wanted them to perhaps come out before the weather hits, as I
wrote in
October:

Matt and Google know if they are doing an update, especially one that might
generate a lot of forum chatter. I love that we’re getting
weather reports
from Google, Yahoo and others now, but we need them issued ahead of time.

Google’s most recent report
was issued in
October:

The new infrastructure is live at about 2/3rds of data centers, and I’d
expect it to roll out to all data centers within a month or two (again that’s
a hope, not a promise). In the mean time, you may see some differences in
PageRanks in the Google Toolbar depending on which data center you happen to
hit.

I know that webmasters are especially sensitive to quality/webspam/ranking
changes in Q4 because of the holiday season. If we’ve got something that
evaluates well and that we think will improve quality, we can’t just pause for
1/4th of the year, but if anything big launches I’ll try to be available to
answer questions and help get a handle on any changes.

Of course, I and others in the SEO space know about the reports because we
know where to watch for them. For Google, it probably makes sense that this
become a new feature added to the constantly growing Webmaster Central area.
Perhaps someone can stop off there and see some type of system to advise about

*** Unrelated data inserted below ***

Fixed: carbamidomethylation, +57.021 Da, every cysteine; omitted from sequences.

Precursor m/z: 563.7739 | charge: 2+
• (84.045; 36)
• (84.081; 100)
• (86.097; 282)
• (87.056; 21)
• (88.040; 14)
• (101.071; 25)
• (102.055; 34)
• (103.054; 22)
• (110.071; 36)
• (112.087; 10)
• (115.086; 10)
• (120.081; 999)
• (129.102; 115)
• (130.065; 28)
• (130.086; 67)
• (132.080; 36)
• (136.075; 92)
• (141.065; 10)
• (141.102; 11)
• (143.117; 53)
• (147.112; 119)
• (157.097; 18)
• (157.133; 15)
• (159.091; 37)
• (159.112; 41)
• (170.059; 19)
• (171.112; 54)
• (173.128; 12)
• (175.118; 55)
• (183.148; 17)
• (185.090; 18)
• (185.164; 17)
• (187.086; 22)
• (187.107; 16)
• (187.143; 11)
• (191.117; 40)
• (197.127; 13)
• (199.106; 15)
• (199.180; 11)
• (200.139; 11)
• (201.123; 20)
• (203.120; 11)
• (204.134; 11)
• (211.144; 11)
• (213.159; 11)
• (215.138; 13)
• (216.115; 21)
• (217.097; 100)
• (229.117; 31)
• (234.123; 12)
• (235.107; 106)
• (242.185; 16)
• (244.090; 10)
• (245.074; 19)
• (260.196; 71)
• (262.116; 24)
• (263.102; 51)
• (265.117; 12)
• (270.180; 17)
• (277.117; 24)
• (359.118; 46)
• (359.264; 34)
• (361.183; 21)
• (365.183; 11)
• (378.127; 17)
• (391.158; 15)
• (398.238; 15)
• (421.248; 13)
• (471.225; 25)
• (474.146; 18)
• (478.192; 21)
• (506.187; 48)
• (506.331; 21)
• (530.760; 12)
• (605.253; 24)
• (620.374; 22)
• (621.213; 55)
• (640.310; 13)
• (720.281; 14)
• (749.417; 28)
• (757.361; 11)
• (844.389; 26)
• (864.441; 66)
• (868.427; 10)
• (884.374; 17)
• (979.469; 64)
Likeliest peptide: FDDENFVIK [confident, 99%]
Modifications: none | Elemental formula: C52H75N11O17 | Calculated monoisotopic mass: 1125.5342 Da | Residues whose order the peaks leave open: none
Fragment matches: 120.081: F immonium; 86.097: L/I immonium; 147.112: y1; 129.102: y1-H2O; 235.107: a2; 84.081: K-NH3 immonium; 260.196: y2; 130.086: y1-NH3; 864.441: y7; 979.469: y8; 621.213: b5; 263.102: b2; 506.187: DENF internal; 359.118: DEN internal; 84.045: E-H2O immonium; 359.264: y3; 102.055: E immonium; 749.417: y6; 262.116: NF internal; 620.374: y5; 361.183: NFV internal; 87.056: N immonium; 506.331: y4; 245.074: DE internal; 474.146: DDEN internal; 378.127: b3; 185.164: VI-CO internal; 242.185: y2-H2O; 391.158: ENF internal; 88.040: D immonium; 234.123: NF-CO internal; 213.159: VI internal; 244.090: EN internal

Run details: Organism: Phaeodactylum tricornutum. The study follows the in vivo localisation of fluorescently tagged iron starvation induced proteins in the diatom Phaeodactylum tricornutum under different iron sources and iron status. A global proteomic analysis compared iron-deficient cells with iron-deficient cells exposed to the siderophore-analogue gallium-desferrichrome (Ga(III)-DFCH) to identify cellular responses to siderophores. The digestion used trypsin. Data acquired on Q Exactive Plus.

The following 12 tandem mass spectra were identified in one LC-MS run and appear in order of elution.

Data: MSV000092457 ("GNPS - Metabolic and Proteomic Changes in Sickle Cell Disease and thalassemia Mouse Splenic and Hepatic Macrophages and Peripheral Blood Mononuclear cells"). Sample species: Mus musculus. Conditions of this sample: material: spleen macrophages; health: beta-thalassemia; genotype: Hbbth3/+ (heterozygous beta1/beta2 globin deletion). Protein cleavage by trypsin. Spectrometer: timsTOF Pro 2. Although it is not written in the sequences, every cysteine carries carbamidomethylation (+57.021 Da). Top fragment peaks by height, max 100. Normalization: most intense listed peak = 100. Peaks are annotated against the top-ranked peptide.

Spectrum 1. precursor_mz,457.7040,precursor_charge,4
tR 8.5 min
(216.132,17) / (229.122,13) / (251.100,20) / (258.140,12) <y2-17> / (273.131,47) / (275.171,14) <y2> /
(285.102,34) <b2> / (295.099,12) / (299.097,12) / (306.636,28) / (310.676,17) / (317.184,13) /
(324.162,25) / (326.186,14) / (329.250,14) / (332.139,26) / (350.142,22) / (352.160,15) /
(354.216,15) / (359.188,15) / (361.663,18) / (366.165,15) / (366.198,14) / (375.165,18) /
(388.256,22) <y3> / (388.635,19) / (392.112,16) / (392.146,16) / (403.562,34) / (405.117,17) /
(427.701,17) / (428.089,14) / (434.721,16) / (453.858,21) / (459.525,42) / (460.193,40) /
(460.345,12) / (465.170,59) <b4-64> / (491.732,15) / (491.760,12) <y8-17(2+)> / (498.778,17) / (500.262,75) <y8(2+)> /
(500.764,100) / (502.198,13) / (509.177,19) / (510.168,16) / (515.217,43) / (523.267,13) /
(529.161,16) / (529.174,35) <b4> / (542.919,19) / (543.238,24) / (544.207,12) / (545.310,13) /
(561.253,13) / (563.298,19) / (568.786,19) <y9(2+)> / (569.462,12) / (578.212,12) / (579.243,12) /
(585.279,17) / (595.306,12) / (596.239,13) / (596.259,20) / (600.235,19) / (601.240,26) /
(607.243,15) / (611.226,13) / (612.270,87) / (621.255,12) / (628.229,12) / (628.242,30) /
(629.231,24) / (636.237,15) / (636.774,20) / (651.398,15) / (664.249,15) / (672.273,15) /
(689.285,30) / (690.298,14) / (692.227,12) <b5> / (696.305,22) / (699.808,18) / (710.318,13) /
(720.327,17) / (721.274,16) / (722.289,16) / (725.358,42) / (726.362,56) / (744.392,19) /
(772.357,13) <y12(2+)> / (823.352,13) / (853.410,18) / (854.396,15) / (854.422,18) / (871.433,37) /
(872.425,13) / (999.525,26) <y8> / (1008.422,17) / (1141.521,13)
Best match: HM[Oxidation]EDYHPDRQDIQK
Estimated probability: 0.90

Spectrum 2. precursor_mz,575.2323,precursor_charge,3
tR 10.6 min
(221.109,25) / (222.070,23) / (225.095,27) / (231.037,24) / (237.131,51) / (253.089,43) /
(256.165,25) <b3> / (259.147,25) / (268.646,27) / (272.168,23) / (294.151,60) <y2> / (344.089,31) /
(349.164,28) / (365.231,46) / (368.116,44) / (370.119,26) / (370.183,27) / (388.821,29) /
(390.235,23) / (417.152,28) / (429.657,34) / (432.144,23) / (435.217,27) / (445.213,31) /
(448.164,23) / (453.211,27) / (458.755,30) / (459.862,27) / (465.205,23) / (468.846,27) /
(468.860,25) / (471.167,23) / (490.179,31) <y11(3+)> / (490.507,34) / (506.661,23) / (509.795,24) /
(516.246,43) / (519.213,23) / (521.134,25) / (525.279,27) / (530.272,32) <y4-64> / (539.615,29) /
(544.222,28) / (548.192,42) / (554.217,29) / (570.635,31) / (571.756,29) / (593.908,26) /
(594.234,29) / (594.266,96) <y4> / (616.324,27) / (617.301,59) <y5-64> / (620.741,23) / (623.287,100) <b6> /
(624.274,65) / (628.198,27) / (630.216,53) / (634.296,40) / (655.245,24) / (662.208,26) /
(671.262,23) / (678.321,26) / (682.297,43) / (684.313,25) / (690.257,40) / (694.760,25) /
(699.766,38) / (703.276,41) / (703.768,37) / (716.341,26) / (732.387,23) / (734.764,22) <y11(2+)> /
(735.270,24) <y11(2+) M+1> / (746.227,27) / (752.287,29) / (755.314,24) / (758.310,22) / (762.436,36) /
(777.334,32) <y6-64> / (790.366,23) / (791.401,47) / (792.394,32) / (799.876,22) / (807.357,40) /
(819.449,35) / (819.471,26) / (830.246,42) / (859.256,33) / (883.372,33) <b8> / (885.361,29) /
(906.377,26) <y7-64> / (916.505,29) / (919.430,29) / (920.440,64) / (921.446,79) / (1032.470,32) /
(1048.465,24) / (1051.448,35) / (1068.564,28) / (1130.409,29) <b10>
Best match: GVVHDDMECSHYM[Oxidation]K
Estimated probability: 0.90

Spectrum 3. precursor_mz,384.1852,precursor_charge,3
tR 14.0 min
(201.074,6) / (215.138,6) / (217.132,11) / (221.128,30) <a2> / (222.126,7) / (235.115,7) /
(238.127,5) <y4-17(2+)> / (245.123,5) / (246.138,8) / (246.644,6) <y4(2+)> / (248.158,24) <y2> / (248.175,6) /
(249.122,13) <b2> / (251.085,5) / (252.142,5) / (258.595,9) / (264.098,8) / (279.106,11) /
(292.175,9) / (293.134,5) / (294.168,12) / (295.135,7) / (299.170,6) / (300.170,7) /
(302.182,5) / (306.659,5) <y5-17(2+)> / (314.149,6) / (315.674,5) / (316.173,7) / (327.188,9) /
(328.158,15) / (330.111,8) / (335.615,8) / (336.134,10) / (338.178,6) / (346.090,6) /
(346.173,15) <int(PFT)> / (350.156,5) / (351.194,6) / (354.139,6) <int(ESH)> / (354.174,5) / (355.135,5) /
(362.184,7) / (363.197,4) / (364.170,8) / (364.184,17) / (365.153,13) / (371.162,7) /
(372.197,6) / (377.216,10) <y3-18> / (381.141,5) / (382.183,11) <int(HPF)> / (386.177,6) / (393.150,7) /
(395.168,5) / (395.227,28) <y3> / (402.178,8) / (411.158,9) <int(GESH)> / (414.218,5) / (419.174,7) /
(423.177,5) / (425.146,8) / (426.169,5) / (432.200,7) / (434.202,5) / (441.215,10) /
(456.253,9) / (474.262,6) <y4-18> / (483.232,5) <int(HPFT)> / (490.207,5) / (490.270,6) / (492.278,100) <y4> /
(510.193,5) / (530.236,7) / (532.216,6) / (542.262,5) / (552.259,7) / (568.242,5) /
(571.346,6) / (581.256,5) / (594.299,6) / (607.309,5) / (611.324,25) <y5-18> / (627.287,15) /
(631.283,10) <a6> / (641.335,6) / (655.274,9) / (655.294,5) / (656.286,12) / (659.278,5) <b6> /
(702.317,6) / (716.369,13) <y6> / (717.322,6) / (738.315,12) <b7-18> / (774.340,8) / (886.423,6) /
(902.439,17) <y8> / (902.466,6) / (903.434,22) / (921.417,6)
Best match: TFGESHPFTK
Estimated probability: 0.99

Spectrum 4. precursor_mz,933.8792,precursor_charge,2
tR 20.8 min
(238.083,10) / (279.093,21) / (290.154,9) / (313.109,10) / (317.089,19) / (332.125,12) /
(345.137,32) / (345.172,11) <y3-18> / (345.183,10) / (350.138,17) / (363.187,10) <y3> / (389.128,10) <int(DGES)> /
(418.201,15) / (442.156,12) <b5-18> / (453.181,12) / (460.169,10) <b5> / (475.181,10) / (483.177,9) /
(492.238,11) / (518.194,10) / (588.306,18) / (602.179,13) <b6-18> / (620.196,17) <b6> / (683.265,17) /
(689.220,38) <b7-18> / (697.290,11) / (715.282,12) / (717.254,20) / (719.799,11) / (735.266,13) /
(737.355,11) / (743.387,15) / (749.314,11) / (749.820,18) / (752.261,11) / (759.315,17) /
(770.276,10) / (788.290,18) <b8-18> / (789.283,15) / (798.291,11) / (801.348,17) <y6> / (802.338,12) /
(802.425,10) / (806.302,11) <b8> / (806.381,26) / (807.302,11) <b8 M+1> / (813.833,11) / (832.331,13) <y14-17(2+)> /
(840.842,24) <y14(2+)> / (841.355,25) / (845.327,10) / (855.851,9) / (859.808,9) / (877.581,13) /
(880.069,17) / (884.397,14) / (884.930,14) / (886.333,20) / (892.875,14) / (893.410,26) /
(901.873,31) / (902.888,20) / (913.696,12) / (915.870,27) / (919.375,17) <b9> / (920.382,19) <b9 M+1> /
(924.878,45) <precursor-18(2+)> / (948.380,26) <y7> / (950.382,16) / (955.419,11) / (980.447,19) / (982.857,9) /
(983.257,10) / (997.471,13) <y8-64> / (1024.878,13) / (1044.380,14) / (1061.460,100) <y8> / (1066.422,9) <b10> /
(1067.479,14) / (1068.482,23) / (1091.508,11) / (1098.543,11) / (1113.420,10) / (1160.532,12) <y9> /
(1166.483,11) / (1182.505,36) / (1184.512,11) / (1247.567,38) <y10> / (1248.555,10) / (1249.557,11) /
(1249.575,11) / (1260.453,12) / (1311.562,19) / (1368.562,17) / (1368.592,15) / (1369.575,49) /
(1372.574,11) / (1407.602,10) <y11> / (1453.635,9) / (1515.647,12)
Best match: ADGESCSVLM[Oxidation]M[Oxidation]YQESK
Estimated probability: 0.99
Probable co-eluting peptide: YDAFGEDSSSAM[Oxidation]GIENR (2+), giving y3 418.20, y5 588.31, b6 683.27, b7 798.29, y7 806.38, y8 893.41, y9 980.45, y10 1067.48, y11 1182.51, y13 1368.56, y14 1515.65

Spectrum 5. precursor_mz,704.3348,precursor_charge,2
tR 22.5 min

updates happening. Green light for no major changes. Yellow for some sporadic
updates. Red for possible huge turmoil expected. And provide links to more help
information about a particular update or change, so that everyone can know.

However, it’s also worth remembering there is a lot of information provided.
For example, there’s a
Site Status tool
you can use to quickly check if Google’s having any indexing problems with your
site. It’s been around for months, but people clearly are still just learning
about it, given this "new" thing that’s old

just hit
Digg a few days ago.

If you open a sitemaps account with Google through Webmaster Central, you can
even learn if you have been officially banned and request reinclusion. Google is
the only major search engine to provide ban checking like this, something that
was long wished for and something I’d though we’d never see. Now we take it for
granted.

On the downside, none of these sites involved were likely banned from Google.
Instead, if it was a slight algorithm change, no flags or alarms in Webmaster
Central would have let them know that. As I said, there’s plenty that can be
improved. But there’s also so much that has been improved over the past year
that should be remembered.